But that doesn't mean there was any "ineluctable economic logic that caused [the process of reconcentration] the first time". The thing is, many earlier civilisations had reached the same jumping off point without taking that step - the successor states of Alexander, Rome, China, India at times - and even within Europe it only started in Britain, a scientific and technological backwater compared to France (which followed Britain in this). It took extra factors, which appear to have been:-

- the availability of and demand for coal, which needed a wood shortage to start paying enough to grow;

- the fact that the only cheap thing you can do with coal is burn it, leading to industries having to concentrate near the mines and then gaining from positive network externalities, economies of scale external to the firm, etc. (none of which are benefits confined to large firms);

- the adaptation of canals, river locks, etc., from water management to transport that broadened the area industries could serve (and which needed the prior water management incentives to set them up before they too got positive network externalities);

- railways, which needed two stages to reach positive network externalities, servicing mines (at first linking them to water transport, particularly sea transport) and then the widespread availability of coal because of the canals.

Notwithstanding all that, in the logic of the story it still makes sense as people knew the potential was there to be realised and would have done it anyway. But without those coincidental advantages it would probably have been harder and taken longer with more setbacks than in the story. But for the same sort of reason, I can only see the specific Emilia-Romagna pattern emerging spontaneously when very similar starting conditions for that were in place, or non-spontaneously by being adopted deliberately when people had a model or pattern for it to suggest it and went for it despite having to overcome setbacks of that sort that they didn't know would await them. Something that seems much more likely to me is, an analogue of the way "islands" of higher culture survived through the Dark Ages in monasteries that effectively subsidised a smaller command economy for them with subsistence resources they owned - a "palace economy" (when things picked up generations later, this all flowed out into reviving market economy structures, network externalities got going again, etc.). For us the institutions would probably usually not be monasteries, but they would have to be just as smale scale, cross-subsidising, and community linked for resource access to keep going until things picked up and passed self sustaining levels of criticality. Again, those criticality issues aren't internal to the firm.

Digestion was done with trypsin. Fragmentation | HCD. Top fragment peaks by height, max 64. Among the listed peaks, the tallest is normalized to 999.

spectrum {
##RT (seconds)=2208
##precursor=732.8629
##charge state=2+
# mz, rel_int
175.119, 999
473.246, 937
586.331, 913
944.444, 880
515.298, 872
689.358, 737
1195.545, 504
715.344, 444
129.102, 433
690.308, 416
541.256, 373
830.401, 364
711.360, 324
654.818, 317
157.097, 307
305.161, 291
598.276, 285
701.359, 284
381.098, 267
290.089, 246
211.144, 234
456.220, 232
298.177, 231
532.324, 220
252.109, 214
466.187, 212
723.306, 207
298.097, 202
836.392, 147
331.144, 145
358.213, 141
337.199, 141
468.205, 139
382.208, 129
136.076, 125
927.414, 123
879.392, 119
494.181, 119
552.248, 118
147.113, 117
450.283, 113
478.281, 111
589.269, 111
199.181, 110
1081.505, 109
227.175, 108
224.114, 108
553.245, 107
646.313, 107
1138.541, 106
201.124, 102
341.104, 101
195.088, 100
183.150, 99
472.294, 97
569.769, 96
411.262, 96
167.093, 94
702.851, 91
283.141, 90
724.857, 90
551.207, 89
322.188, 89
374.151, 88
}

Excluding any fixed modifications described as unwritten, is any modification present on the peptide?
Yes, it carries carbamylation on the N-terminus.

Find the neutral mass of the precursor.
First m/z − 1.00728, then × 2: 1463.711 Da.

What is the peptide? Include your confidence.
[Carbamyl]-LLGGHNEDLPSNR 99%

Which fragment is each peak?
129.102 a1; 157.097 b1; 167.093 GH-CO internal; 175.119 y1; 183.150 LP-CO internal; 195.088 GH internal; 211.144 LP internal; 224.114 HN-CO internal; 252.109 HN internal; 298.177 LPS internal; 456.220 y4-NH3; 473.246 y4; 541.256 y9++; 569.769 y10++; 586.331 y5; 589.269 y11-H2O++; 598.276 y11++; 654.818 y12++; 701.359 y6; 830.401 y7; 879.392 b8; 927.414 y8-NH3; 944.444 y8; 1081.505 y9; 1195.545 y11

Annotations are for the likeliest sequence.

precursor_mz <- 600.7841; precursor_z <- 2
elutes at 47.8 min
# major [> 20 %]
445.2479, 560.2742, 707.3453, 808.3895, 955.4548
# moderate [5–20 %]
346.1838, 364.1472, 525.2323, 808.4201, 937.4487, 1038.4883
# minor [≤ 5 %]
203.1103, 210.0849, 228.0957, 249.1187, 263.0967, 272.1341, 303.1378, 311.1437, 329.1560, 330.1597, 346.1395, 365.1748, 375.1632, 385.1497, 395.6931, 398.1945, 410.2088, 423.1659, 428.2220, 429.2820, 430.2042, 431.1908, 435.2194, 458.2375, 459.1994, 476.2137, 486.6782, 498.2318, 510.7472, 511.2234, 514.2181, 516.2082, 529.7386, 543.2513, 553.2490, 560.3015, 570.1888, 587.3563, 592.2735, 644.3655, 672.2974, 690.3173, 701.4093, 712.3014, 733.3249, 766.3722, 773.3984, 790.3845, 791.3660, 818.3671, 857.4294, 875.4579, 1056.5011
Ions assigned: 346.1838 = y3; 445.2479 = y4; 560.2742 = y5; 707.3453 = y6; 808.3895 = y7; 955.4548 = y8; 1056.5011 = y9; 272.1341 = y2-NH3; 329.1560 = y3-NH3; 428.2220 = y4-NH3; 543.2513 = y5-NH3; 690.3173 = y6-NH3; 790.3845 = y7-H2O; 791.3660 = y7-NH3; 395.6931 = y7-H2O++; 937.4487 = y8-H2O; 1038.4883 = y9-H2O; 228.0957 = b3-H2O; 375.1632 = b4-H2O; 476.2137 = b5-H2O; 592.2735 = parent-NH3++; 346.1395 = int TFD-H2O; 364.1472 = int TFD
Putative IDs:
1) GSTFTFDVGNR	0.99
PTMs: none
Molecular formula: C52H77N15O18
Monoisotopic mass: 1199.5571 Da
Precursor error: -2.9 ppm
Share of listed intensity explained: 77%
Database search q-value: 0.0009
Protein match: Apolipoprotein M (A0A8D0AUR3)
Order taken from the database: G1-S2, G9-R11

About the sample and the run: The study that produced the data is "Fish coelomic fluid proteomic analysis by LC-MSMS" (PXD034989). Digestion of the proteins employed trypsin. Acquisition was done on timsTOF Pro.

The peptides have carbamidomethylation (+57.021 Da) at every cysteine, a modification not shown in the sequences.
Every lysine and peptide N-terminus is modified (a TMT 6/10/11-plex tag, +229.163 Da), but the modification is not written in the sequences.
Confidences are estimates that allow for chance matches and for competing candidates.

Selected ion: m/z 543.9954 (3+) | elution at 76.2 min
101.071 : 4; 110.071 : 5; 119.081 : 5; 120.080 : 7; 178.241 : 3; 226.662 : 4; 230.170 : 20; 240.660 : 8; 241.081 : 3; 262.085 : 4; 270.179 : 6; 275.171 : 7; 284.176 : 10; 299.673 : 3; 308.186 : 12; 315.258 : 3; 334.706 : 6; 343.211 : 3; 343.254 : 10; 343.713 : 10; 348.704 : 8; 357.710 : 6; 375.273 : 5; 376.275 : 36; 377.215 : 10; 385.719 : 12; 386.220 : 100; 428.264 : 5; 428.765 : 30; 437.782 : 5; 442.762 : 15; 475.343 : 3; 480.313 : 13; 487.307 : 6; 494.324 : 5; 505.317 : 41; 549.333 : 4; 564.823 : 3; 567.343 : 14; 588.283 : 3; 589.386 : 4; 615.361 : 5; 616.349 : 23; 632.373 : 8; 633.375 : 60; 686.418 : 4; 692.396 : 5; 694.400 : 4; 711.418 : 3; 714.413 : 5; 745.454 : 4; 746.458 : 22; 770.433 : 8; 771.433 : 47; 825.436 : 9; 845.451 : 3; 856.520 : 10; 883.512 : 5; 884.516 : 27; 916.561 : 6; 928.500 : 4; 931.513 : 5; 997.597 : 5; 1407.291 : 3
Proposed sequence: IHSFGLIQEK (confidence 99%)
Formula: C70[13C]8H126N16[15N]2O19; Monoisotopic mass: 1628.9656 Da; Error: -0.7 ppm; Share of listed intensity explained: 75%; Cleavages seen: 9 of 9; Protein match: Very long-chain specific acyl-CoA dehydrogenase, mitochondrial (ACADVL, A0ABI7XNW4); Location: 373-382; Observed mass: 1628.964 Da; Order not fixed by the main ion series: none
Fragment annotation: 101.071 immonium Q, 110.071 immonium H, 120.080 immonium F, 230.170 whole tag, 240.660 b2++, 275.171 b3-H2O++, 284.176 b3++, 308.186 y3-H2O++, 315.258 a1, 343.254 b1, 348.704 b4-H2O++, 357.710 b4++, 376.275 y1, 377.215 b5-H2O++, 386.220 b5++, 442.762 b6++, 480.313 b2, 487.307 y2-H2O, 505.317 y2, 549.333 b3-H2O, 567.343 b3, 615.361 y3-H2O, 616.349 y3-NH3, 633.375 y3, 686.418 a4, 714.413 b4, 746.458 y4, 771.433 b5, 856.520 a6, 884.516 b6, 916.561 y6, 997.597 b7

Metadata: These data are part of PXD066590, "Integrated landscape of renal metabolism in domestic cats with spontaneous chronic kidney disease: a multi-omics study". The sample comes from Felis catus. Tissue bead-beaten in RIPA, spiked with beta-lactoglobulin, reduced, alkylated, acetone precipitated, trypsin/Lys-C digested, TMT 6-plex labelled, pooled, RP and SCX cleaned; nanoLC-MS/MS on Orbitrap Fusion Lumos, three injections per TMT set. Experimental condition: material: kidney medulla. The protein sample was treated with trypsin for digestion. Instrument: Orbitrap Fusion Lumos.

April 15, 2009 6:15 PM  
Anonymous Cummins Engine Parts said...

The economy as we know of it today has gone completely haywire. Well, at least for the most part. From the beginning days of our time, money has been introduced as a form of currency to rightfully trade and acquire anything that we desire. Looking at today's society, the money system has evolved into a complete totalitarianism state of authority. Well, like Al Pacino says in Scarface, "Tony Montana: In this country, you gotta make the money first. Then when you get the money, you get the power. Then when you get the power, then you get the women." That's just how the cookie crumbles, money comes first then everything else just tags along.

April 26, 2009 10:50 PM  

Post a Comment

Links to this post:

Create a Link

<< Home